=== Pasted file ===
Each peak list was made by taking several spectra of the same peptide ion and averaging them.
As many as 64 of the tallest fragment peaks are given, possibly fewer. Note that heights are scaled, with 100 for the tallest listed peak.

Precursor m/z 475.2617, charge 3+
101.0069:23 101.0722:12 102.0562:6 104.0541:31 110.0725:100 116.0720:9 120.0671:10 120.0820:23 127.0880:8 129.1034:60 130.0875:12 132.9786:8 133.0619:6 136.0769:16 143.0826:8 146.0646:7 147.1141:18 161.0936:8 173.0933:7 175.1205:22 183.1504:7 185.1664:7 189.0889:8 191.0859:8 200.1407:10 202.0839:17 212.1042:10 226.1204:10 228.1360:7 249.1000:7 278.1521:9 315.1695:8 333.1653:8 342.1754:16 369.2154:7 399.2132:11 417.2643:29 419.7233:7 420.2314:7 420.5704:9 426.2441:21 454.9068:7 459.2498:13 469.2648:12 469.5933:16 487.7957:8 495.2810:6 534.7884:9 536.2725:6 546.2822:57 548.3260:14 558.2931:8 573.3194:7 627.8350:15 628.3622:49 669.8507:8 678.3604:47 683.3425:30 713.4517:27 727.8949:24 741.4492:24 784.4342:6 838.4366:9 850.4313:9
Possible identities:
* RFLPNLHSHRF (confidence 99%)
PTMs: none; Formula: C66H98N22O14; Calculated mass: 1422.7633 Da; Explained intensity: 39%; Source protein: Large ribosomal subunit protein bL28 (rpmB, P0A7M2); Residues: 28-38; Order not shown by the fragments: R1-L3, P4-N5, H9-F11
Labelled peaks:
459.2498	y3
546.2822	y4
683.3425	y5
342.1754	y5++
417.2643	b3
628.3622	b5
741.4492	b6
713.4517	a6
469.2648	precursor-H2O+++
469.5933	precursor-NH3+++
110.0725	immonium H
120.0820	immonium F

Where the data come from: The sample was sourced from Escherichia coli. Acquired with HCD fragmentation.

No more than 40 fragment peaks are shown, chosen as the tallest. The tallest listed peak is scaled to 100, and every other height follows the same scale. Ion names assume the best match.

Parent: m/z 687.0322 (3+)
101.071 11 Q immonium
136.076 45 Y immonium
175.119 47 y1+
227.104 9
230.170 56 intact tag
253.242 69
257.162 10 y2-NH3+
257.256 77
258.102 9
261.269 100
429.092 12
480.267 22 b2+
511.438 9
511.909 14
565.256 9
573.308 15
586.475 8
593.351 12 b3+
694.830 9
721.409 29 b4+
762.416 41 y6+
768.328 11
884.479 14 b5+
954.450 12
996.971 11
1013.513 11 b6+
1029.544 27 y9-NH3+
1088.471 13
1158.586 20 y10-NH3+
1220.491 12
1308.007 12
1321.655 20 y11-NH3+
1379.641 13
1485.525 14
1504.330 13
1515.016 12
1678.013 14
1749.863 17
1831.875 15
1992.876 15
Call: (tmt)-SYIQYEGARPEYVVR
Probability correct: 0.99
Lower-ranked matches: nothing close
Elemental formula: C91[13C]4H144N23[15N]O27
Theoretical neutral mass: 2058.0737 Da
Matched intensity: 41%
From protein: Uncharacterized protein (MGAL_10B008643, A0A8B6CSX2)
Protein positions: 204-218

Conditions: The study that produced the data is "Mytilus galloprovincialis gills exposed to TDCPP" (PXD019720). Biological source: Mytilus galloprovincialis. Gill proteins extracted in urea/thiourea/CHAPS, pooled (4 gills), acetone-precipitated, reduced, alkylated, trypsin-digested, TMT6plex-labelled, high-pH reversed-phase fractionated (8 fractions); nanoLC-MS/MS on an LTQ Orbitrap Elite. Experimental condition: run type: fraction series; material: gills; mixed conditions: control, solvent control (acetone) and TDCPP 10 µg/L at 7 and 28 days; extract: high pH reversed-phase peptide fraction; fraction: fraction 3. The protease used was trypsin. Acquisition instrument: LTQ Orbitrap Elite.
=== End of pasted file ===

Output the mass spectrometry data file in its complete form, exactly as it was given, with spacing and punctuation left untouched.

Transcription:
Each peak list was made by taking several spectra of the same peptide ion and averaging them.
As many as 64 of the tallest fragment peaks are given, possibly fewer. Note that heights are scaled, with 100 for the tallest listed peak.

Precursor m/z 475.2617, charge 3+
101.0069:23 101.0722:12 102.0562:6 104.0541:31 110.0725:100 116.0720:9 120.0671:10 120.0820:23 127.0880:8 129.1034:60 130.0875:12 132.9786:8 133.0619:6 136.0769:16 143.0826:8 146.0646:7 147.1141:18 161.0936:8 173.0933:7 175.1205:22 183.1504:7 185.1664:7 189.0889:8 191.0859:8 200.1407:10 202.0839:17 212.1042:10 226.1204:10 228.1360:7 249.1000:7 278.1521:9 315.1695:8 333.1653:8 342.1754:16 369.2154:7 399.2132:11 417.2643:29 419.7233:7 420.2314:7 420.5704:9 426.2441:21 454.9068:7 459.2498:13 469.2648:12 469.5933:16 487.7957:8 495.2810:6 534.7884:9 536.2725:6 546.2822:57 548.3260:14 558.2931:8 573.3194:7 627.8350:15 628.3622:49 669.8507:8 678.3604:47 683.3425:30 713.4517:27 727.8949:24 741.4492:24 784.4342:6 838.4366:9 850.4313:9
Possible identities:
* RFLPNLHSHRF (confidence 99%)
PTMs: none; Formula: C66H98N22O14; Calculated mass: 1422.7633 Da; Explained intensity: 39%; Source protein: Large ribosomal subunit protein bL28 (rpmB, P0A7M2); Residues: 28-38; Order not shown by the fragments: R1-L3, P4-N5, H9-F11
Labelled peaks:
459.2498	y3
546.2822	y4
683.3425	y5
342.1754	y5++
417.2643	b3
628.3622	b5
741.4492	b6
713.4517	a6
469.2648	precursor-H2O+++
469.5933	precursor-NH3+++
110.0725	immonium H
120.0820	immonium F

Where the data come from: The sample was sourced from Escherichia coli. Acquired with HCD fragmentation.

No more than 40 fragment peaks are shown, chosen as the tallest. The tallest listed peak is scaled to 100, and every other height follows the same scale. Ion names assume the best match.

Parent: m/z 687.0322 (3+)
101.071 11 Q immonium
136.076 45 Y immonium
175.119 47 y1+
227.104 9
230.170 56 intact tag
253.242 69
257.162 10 y2-NH3+
257.256 77
258.102 9
261.269 100
429.092 12
480.267 22 b2+
511.438 9
511.909 14
565.256 9
573.308 15
586.475 8
593.351 12 b3+
694.830 9
721.409 29 b4+
762.416 41 y6+
768.328 11
884.479 14 b5+
954.450 12
996.971 11
1013.513 11 b6+
1029.544 27 y9-NH3+
1088.471 13
1158.586 20 y10-NH3+
1220.491 12
1308.007 12
1321.655 20 y11-NH3+
1379.641 13
1485.525 14
1504.330 13
1515.016 12
1678.013 14
1749.863 17
1831.875 15
1992.876 15
Call: (tmt)-SYIQYEGARPEYVVR
Probability correct: 0.99
Lower-ranked matches: nothing close
Elemental formula: C91[13C]4H144N23[15N]O27
Theoretical neutral mass: 2058.0737 Da
Matched intensity: 41%
From protein: Uncharacterized protein (MGAL_10B008643, A0A8B6CSX2)
Protein positions: 204-218

Conditions: The study that produced the data is "Mytilus galloprovincialis gills exposed to TDCPP" (PXD019720). Biological source: Mytilus galloprovincialis. Gill proteins extracted in urea/thiourea/CHAPS, pooled (4 gills), acetone-precipitated, reduced, alkylated, trypsin-digested, TMT6plex-labelled, high-pH reversed-phase fractionated (8 fractions); nanoLC-MS/MS on an LTQ Orbitrap Elite. Experimental condition: run type: fraction series; material: gills; mixed conditions: control, solvent control (acetone) and TDCPP 10 µg/L at 7 and 28 days; extract: high pH reversed-phase peptide fraction; fraction: fraction 3. The protease used was trypsin. Acquisition instrument: LTQ Orbitrap Elite.